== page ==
Spontaneous spinal cerebrospinal fluid leaks: a review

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  • Cedars-Sinai Neurosurgical Institute, Los Angeles, and Department of Neurosurgery, University of California, Irvine, California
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Spontaneous intracranial hypotension has become a well-recognized clinical entity, but it remains an uncommonly, and probably underdiagnosed, cause of headache; its estimated prevalence is only one in 50,000 individuals. The clinical spectrum of spontaneous intracranial hypotension is quite variable and includes headache, neck stiffness, cranial nerve dysfunction, radicular arm pain, and symptoms of diencephalic or hindbrain herniation. Leakage of the spinal cerebrospinal fluid (CSF) is the most common cause of spontaneous intracranial hypotension. A combination of an underlying weakness of the spinal meninges and a more or less trivial traumatic event is often found to cause this event in these patients. Typical magnetic resonance imaging findings include diffuse pachymeningeal enhancement, sub-dural fluid collections, and downward displacement of the brain, sometimes mimicking a Chiari I malformation. Opening pressure is often, but not always, low, and examination of CSF may reveal pleocytosis, an elevated protein count, and xanthochromia. The use of myelography computerized tomography scanning is the most reliable method for the accurate localization of the CSF leak. Most CSF leaks are found at the cervicothoracic junction or in the thoracic spine. The initial treatment of choice is a lumbar epidural blood patch, regardless of the location of the CSF leak. If the epidural blood patch fails, the blood patch procedure can be repeated at the lumbar level, or a blood patch can be directed at the exact site of the leak. Surgical repair of the CSF leak is safe and generally successful, although a distinct structural cause of the leak often is not found.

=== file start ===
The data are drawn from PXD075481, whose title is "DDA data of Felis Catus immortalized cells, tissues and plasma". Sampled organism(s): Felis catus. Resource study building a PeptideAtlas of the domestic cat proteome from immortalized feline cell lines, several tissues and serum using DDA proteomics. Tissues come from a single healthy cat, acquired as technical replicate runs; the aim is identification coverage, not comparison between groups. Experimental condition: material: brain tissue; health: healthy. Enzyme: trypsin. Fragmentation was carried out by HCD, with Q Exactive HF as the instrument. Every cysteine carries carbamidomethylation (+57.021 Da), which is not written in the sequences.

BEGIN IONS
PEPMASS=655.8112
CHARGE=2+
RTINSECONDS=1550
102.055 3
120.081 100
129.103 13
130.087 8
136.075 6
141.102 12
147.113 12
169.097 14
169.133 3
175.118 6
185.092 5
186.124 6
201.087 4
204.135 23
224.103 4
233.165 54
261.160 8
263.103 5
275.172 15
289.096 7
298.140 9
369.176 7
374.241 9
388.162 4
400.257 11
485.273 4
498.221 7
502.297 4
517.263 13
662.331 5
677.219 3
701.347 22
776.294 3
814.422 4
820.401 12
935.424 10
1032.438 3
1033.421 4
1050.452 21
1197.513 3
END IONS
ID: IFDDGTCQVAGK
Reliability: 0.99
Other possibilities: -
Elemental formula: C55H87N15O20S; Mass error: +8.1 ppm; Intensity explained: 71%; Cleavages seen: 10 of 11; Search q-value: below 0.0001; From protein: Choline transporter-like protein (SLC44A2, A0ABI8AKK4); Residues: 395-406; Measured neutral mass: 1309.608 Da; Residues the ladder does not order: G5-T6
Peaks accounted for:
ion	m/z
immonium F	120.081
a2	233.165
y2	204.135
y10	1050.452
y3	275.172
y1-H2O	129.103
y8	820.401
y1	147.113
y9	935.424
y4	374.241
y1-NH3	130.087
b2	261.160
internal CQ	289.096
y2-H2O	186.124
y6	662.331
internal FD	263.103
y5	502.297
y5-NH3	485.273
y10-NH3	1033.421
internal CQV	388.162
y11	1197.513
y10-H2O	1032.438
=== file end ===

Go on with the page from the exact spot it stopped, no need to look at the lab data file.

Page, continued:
Abbreviations used in this paper:

CSF = cerebrospinal fluid; CT = computerized tomography; MR = magnetic resonance.

Spontaneous intracranial hypotension has become a well-recognized clinical entity, but it remains an uncommonly, and probably underdiagnosed, cause of headache; its estimated prevalence is only one in 50,000 individuals. The clinical spectrum of spontaneous intracranial hypotension is quite variable and includes headache, neck stiffness, cranial nerve dysfunction, radicular arm pain, and symptoms of diencephalic or hindbrain herniation. Leakage of the spinal cerebrospinal fluid (CSF) is the most common cause of spontaneous intracranial hypotension. A combination of an underlying weakness of the spinal meninges and a more or less trivial traumatic event is often found to cause this event in these patients. Typical magnetic resonance imaging findings include diffuse pachymeningeal enhancement, sub-dural fluid collections, and downward displacement of the brain, sometimes mimicking a Chiari I malformation. Opening pressure is often, but not always, low, and examination of CSF may reveal pleocytosis, an elevated protein count, and xanthochromia. The use of myelography computerized tomography scanning is the most reliable method for the accurate localization of the CSF leak. Most CSF leaks are found at the cervicothoracic junction or in the thoracic spine. The initial treatment of choice is a lumbar epidural blood patch, regardless of the location of the CSF leak. If the epidural blood patch fails, the blood patch procedure can be repeated at the lumbar level, or a blood patch can be directed at the exact site of the leak. Surgical repair of the CSF leak is safe and generally successful, although a distinct structural cause of the leak often is not found.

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